Trans-Atlantic Free Trade Agreement Resources

The safety standards on which we rely daily for our food, medicines and cars. The energy and climate policies needed to save our planet. The new financial regulations designed to prevent banks from gambling with our money and creating another crisis. These are policies that should be determined in open, democratic venues where we have a say. But a group of the largest U.S. and European banks and corporations want to rewrite these safeguards behind closed doors. For over a decade, they have pushed for a new U.S. "trade" deal with Europe – the Trans-Atlantic Free Trade Agreement (TAFTA), which corporate proponents have tried to rebrand as the Transatlantic Trade and Investment Partnership (TTIP) – a deal that would roll back consumer protections on both sides of the Atlantic.

read in full

Expected Budget Cuts Prompt EPA to Reduce Performance Targets in Five-Year Strategic Plan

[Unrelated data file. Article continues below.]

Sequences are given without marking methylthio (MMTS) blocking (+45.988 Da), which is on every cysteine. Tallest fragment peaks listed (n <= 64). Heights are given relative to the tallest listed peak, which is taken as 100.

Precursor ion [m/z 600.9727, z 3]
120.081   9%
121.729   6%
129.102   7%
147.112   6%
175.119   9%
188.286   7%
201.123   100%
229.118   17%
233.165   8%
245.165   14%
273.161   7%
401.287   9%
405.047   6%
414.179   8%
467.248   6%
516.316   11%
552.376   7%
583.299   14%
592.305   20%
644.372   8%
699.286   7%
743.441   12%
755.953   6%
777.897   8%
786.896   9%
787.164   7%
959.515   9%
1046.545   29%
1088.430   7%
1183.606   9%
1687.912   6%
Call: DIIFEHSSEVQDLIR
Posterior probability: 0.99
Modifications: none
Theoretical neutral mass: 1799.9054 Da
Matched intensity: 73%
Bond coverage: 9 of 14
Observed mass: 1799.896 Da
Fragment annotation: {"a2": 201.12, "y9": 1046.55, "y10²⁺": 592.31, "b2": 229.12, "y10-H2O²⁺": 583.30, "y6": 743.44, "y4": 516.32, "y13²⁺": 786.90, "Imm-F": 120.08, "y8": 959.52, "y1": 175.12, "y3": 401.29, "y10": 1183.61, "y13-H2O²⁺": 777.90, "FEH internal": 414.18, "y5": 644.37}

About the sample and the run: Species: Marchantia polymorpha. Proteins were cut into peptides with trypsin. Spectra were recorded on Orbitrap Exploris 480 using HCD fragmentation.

Just over one year ago, a fertilizer facility in West, TX exploded, killing 15 people and injuring hundreds more. In January, approximately 10,000 gallons of toxic chemicals leaked from a storage tank at a Freedom Industries facility in Charleston, WV into the Elk River, contaminating the drinking water supply of over 300,000 nearby residents. And in February, thousands of gallons of coal ash spilled from unlined ponds at Duke Energy's coal plant into the Dan River in North Carolina. More environmental incidents like these are happening regularly, risking the public's health and the environment. We need stronger national standards for toxic chemicals and hazardous waste, and these standards need to be enforced. But the federal agency charged with issuing and enforcing national environmental standards, the U.S. Environmental Protection Agency (EPA), has been subjected to significant budget cuts over the past several years that have restricted its ability to carry out its mission.

read in full

OIRA Makes Much-Needed Improvements to Online Meetings Database